[quote=Haydee]I agree. My understanding is that if I go to any publisher without an agent, they are 1) less inclined to work with me and 2) if they do reject me, then I've just decreased my chances of ever securing an agent.


I don't agree. I had similar problems with agents. "your writng is fabulous but I don't think this work is marketable, send me something I can sell";
"you have an impressive voice but the subject matter is too difficult and emotionally jarring." etc. etc.

After trying about 30 agents, I was thinking like you are now, but I decided to try publishers instead. From 6 queries I got 4 requests for the full. Two I haven't heard back from yet. Out of the 4, one rejected it, a mid size pub and a large e-pub made an offer, and a big NY pub that I told about the offers said they'll try and get back to me in a few weeks. My experience is that the publishers are far more open to darker edgier work than most agents are. I'm beginning to think that publishers are looking for the next new thing, while agents are looking for the next sure thing, and that's a very big difference.

I'm going to have an entertainment lawyer supervise the contract stuff for me. My current WIP is clearly more commercial than my first, and I'm thinking that with it, and a sale behind me, I'll find it alot easier to get an agent on the next go around. Agents are great if you have something that's good, and hot for the market, but if you have a good book that just doesn't fit the mold, I'd certainly try a few publishers before giving up on it. You might want to check out these guys. Good luck.http://www.kunati.com/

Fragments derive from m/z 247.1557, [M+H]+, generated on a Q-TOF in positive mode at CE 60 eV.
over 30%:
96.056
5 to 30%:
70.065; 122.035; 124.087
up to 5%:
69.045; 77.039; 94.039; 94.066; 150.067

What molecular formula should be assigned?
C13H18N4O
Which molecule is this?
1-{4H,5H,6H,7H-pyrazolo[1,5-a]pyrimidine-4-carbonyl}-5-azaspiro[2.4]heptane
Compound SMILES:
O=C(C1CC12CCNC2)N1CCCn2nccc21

writingmom
11-24-2006, 08:52 PM
Well I think it was nice for Orion to give the advice to agentquery.com which is now saved to my favs, has well. I also want to say that when i visited the site: htpp://pkwood.blogspot.com/ I was really inspired by all that I viewed.
For me it was an inspiration to see someone in this day of age so full of life, and commited to it. When you need some up-lifting visit, I did and felt better.
writingmom...

ORION
11-25-2006, 06:56 AM
Thank you!
You made my day!

Haydee
11-26-2006, 03:34 AM
Well I just looked up the publisher for the book that I think most closely resembles my work... and it accepts no unagented submissions. So I think that's my answer... continue to search for an agent!

triceretops
11-27-2006, 10:12 AM